Now there are some in the church, and I am using the broad definition of church here, that believe that all the matter of theology were decided years ago, especially the ideas around who can love whom and still be considered a Christian, but they obviously feel that the book is still open on other subjects. But I digress, along with our welcoming attitude here in the United Church of Christ we believe that God is Still Speaking, in fact, that was the motto if you will of the UCC until a few years ago, God is still speaking. In other words, the story is not over yet.

Until very recently, the symbol of the UCC was the comma, you may have seen people wearing a pin with a comma or a brochure with the comma symbol on it. The comma represents an unfinished idea a sentence that is not complete. In the English language, when an idea is complete, a period is used at the end of the sentence. But, if the idea is incomplete a comma is used, and the idea continues, that is why the UCC adopted this symbol because the story of our salvation is not complete and God is still speaking, our job is to listen.

Revelation or the unfolding of the salvation story did end on the Cross, and it certainly did not end with the writing of a creed or a statement of faith. The story of salvation continues to be revealed each and every day. Back in my seminary days, a student asked when Jesus did not merely reveal everything to the Apostles? Why did he speak in riddles and parables and not directly reveal it all to them in one sitting and be done with it? The professor paused, and I believe he had a slight smirk on his face as if he had been waiting for someone to ask this question all year. But the answer was simple; they could not have handled it or understood it all.

How do you eat an elephant? One bite at a time. A journey of a million miles begins with one step. The study of scripture and history are at a point where it has never been before. Scholars know more today about the life and times of the people that make up these stories as well as the language they spoke. Today, scholars have a better understanding of what society was like and those of us who stand here week after week have the job of looking at scripture not only with a rearview mirror but interpreting Scripture in light of what is going on in the present day and listening to God’ still speaking voice.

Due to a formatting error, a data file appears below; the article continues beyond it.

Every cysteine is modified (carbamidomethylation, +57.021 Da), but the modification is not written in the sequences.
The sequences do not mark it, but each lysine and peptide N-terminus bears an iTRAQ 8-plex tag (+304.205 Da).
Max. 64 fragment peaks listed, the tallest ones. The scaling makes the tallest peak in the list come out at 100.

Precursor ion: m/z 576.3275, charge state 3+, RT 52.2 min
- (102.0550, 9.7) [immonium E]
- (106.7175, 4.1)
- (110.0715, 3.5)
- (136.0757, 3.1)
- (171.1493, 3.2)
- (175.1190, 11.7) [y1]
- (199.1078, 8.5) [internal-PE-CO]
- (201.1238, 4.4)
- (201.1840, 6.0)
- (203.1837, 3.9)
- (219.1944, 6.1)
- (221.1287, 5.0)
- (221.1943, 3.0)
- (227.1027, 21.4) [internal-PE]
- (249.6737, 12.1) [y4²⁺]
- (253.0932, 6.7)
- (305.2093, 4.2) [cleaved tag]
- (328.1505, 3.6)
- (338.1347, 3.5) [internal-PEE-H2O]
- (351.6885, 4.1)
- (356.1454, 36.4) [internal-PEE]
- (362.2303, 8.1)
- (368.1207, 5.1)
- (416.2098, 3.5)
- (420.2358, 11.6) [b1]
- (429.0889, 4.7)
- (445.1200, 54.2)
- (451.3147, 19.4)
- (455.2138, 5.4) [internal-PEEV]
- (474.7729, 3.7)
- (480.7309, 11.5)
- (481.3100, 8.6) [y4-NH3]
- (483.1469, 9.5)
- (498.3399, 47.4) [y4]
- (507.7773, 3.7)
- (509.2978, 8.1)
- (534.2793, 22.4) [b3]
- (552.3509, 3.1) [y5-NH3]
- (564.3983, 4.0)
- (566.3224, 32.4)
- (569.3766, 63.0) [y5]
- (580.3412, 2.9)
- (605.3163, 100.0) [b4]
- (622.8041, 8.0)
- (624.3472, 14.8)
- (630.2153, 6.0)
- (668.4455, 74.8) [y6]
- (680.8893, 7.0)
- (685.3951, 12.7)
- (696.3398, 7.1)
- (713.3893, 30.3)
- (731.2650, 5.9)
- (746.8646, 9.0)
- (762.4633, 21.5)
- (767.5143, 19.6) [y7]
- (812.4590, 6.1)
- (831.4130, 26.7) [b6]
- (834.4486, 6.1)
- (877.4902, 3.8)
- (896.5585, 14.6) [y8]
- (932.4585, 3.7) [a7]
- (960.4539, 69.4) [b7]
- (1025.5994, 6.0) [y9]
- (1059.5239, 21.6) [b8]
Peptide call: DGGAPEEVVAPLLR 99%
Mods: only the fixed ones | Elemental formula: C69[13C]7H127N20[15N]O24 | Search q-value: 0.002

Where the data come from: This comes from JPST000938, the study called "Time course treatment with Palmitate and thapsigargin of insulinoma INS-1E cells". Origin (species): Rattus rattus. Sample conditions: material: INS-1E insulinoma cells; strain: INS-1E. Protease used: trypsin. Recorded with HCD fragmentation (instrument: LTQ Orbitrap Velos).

God’s story is not finished yet, our story is not finished yet, your story is not finished yet, and it is up to all of us to keep telling the story.

We are about to enter the season of Lent. Lent has sort of fallen away over the last years, but it seems to be making a slight comeback. Lent is a time of transfiguration and of change, but that change comes at a cost. Lent is a time of confession, repentance, and reconciliation but we have to be willing to transform our lives, which is the end result.

Bishop Pearson believed he heard that voice of God and it set him on a course that was much different than the one he had been on and that made some folk angry. They did not believe that it was God’s voice because it was leading him in a different direction. I believe that I had heard God’s voice and that voice was asking me to look at things differently and to have an openness of mind and of spirit and when I did I realized that God is not done yet and I thank God every day for revealing that to me.

Our spiritual journey is just that, a journey.  We do not journey by standing still sometimes we run, and sometimes we walk and sometimes, we pause for a rest, but we continue, and the journey continues. Our spiritual life is about being open to new ideas and new ways of looking at things because God is continuously revealing himself and creation to us each and every day and our job is to say yes, to be open, to not be afraid, to take that first step and let God direct us along the path even if we are standing alone.